Chris Jarrett meets Luca Ciarla
World-class piano and violin. 30 January
A night of the finest music from those who were at the vanguard of the 1960s London jazz scene.
During the sixties Henry was one of the first musicians on the British jazz scene to experiment with total free improvisation, notably with Jack Bruce, Lyn Dobson and John Hiseman. He played with the original and seminal Mike Westbrook band (which included Mike Osborne and John Surman), and also with John Dankworth, including playing on the now legendary and rare Kenny Wheeler album “Windmill Tilter”. In the sixties Henry also worked on the rock scene with Manfred Mann and John Mayall, and also with Keef Hartley, with whom he appeared at the famous Woodstock festival in 1969.
Over the last thirty years Henry’s work on the British jazz scene reads like a “Who’s Who”. He has played regularly with, amongst many others, Gordon Beck, Michael Garrick, Graham Collier, Mike Gibbs, Pete King, Loose Tubes, John Surman, John Taylor, Stan Tracey and Kenny Wheeler.
Born in London in 1942, he started on tea-chest bass in local skiffle groups before buying his first double bass at fifteen. Local gigs followed, often with neighbour Charlie Watts and trumpeter Brian Jones.
Turning professional in 1963 he worked with Keith Ingham and with multi instrumentalist Pete Shade. He joined the Don Rendell Quintet in the December, and remained with until 1969, by which time it had become the Don Rendell-Ian Carr Quintet. In 1964 he worked with Benny Goodman on TV. In 1965 he joined Humphrey Lyttelton, remaining with the band for eighteen years, but managing to combine the work with playing with Stan Tracey, and accompanying many visiting American jazzmen.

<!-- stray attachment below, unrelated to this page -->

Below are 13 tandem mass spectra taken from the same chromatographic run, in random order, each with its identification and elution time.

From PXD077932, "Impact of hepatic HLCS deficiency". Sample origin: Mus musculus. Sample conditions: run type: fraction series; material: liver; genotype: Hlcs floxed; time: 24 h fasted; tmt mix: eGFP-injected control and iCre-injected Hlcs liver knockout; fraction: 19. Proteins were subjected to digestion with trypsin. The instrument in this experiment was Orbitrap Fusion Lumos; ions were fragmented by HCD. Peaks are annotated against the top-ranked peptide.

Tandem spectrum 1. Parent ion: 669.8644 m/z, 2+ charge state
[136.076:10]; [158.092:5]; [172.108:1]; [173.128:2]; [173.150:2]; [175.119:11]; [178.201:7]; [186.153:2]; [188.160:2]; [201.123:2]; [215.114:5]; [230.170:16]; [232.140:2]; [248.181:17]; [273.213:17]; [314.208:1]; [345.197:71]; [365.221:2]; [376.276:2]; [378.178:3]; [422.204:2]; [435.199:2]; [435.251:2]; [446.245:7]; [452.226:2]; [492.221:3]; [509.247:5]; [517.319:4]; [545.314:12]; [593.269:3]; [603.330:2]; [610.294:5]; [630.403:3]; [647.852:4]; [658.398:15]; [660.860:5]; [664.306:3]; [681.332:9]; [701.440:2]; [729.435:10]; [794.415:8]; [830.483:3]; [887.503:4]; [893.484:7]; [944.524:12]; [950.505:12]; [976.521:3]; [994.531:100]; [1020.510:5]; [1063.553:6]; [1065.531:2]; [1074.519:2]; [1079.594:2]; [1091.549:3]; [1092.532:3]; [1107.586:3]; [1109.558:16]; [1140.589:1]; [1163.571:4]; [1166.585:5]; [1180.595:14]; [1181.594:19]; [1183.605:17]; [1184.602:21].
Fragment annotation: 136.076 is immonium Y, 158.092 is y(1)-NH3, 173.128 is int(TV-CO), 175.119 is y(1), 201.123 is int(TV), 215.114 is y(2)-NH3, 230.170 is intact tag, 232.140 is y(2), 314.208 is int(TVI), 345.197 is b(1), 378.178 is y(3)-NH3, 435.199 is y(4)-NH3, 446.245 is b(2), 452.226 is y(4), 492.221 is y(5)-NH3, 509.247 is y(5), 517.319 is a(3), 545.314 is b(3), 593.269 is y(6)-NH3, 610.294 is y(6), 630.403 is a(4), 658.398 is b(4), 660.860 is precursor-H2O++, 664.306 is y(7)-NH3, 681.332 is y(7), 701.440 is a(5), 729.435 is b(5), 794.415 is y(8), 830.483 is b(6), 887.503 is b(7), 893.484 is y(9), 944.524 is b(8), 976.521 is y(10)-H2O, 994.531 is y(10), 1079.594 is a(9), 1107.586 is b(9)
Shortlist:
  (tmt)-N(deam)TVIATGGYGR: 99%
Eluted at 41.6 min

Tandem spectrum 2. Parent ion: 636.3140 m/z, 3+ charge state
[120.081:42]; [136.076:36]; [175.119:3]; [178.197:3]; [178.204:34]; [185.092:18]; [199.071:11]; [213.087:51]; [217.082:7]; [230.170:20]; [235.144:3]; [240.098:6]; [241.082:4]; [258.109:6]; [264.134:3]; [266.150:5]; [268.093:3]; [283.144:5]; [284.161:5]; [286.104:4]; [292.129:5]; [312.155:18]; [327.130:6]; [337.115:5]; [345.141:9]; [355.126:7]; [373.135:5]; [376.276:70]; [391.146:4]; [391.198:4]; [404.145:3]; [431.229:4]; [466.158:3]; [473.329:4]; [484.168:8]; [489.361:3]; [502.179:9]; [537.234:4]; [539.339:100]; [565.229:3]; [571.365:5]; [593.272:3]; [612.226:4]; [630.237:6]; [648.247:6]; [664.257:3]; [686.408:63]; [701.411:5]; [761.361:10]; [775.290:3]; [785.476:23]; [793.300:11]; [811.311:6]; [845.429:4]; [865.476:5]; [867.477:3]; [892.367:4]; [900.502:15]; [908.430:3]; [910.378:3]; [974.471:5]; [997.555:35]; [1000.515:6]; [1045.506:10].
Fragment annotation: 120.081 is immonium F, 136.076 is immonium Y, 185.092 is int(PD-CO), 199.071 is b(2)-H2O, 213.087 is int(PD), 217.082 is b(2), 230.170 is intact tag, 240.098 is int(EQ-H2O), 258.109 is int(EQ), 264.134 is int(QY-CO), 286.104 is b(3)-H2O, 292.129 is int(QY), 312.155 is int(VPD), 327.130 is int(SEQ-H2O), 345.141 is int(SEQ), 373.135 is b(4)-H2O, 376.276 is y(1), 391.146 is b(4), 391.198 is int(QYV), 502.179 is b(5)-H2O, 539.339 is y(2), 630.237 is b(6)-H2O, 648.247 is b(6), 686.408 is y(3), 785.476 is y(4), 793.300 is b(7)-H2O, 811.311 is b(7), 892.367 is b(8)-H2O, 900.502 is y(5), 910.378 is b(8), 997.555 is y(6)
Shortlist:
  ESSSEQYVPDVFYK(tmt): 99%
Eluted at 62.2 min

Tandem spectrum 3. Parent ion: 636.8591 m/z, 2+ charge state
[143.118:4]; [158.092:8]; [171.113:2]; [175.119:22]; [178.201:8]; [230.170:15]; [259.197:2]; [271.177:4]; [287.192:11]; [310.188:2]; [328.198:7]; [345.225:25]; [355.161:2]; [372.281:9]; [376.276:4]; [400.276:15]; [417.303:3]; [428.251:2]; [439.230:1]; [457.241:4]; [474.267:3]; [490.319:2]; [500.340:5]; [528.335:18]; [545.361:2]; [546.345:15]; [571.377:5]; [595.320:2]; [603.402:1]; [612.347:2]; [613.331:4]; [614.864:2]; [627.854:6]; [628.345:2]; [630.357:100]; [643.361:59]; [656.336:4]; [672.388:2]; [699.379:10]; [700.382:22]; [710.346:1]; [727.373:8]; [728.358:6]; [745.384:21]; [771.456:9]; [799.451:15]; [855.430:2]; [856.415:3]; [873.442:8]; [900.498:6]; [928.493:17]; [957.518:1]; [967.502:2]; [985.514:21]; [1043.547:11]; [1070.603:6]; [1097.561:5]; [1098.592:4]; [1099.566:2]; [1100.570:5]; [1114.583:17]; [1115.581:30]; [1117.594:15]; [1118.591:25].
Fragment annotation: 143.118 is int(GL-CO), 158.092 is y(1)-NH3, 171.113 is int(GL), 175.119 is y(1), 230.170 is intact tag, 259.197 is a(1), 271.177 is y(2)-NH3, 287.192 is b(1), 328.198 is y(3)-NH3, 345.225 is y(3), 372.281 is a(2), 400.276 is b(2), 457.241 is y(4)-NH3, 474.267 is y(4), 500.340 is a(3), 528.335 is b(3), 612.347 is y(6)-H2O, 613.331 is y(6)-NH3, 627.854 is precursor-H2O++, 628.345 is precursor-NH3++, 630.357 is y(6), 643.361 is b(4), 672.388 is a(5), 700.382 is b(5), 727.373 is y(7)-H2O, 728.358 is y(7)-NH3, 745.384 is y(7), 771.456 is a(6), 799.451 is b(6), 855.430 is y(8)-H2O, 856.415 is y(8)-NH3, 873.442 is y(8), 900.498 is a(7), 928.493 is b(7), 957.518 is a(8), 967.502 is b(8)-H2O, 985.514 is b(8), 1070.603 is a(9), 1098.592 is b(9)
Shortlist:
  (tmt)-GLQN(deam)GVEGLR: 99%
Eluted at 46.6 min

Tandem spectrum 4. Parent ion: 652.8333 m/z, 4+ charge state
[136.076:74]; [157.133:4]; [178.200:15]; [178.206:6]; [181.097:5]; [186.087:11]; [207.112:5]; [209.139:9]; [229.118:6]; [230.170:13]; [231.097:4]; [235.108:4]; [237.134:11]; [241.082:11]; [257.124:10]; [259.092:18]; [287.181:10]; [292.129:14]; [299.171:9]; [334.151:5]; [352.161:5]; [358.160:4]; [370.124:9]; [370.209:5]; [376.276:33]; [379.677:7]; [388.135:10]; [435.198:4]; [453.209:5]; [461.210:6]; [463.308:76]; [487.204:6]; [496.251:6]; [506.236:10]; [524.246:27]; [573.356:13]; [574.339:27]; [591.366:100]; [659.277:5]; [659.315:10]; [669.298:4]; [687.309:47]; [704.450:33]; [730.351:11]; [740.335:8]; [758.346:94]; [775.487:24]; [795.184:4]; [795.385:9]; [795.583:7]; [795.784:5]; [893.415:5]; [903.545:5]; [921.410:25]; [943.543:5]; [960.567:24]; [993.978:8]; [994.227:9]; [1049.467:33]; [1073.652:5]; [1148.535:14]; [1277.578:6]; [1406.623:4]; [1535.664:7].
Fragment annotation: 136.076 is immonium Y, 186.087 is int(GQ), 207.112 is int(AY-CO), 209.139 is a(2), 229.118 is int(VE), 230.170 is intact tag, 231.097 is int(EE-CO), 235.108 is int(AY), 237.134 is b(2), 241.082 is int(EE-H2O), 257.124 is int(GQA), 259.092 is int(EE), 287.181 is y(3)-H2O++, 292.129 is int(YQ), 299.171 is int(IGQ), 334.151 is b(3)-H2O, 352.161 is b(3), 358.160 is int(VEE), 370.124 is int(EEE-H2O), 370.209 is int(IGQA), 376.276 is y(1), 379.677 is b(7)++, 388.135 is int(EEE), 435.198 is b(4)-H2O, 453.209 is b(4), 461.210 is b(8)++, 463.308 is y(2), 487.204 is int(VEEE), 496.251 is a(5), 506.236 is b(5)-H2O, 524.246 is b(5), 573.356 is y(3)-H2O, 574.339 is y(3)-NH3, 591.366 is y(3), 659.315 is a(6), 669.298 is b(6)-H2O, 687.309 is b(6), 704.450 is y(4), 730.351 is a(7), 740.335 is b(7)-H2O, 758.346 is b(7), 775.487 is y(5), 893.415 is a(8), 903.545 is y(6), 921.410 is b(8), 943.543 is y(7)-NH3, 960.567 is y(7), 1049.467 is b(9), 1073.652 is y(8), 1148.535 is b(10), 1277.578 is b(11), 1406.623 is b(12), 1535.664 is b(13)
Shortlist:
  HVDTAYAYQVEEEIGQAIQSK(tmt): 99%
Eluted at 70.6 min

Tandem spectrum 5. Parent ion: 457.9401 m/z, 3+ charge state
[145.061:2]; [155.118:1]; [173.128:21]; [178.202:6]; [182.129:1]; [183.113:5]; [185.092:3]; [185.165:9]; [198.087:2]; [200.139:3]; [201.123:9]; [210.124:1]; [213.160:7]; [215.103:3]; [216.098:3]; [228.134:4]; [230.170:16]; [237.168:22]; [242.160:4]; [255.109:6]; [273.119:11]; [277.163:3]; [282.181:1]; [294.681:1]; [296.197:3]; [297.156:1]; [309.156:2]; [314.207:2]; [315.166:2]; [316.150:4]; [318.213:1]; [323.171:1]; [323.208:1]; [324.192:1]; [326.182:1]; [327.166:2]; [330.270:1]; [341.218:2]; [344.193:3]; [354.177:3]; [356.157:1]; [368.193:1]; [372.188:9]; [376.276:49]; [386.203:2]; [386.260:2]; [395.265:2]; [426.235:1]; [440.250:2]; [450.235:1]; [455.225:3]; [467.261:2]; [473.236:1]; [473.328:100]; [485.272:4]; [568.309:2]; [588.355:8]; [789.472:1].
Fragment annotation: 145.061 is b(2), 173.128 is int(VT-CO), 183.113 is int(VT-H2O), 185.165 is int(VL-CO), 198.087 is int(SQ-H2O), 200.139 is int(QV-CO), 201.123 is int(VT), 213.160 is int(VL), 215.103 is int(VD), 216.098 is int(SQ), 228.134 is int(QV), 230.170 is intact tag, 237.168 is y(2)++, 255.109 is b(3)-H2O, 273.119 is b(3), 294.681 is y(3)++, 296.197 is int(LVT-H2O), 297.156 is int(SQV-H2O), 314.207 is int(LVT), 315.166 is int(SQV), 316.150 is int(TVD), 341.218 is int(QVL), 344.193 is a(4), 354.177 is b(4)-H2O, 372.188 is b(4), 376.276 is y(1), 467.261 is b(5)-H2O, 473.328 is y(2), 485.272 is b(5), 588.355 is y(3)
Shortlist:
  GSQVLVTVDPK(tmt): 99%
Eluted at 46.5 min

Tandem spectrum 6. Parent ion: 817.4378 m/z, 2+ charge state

English drummer and percussionist who has played with many different bands and is involved with all musical genres, working with musicians ranging from Leonard Bernstein, Harrison Birtwistle and John Dankworth to Randy Crawford. Paul has recorded albums with Gordon Beck, Bryan Ferry, John Williams, Sam Rivers, Moondog, John Adams, Mark-Anthony Turnage, Marc Ribot, John Zorn, Michel Legrand, Elton John, Richard Thompson, The Orb, Henry Lowther and John Harle, along with Mose Allison, Randy Brecker and Ravi Shankar. He has been the featured percussionist / drummer for most of the London Orchestras and is in great demand on film and recording sessions as a specialist hand drummer.
Pete Hurt has quietly been part of the London jazz scene for almost four decades and has developed one of the most uniquely distinguishable sounds and styles. Apart from his great saxophone playing he has also been recognised for his compositional and arranging skills. Pete’s unique musical contribution is featured on Chris Biscoe’s new album Profiles Of Mingus.
“The pianist can effortlessly sustain a graceful Bill Evans-like lyrical swing, but also massages the ideas of the others. His contemporary references give him a broad sweep, and he has much to do with this set’s freedom from bop-standard rigidities…The pianist wraps a light tracery around Speake against ringing cymbal and thumping keynotes on Jitterbug Waltz, and then plays a pungent solo…”
John Fordham,The Guardian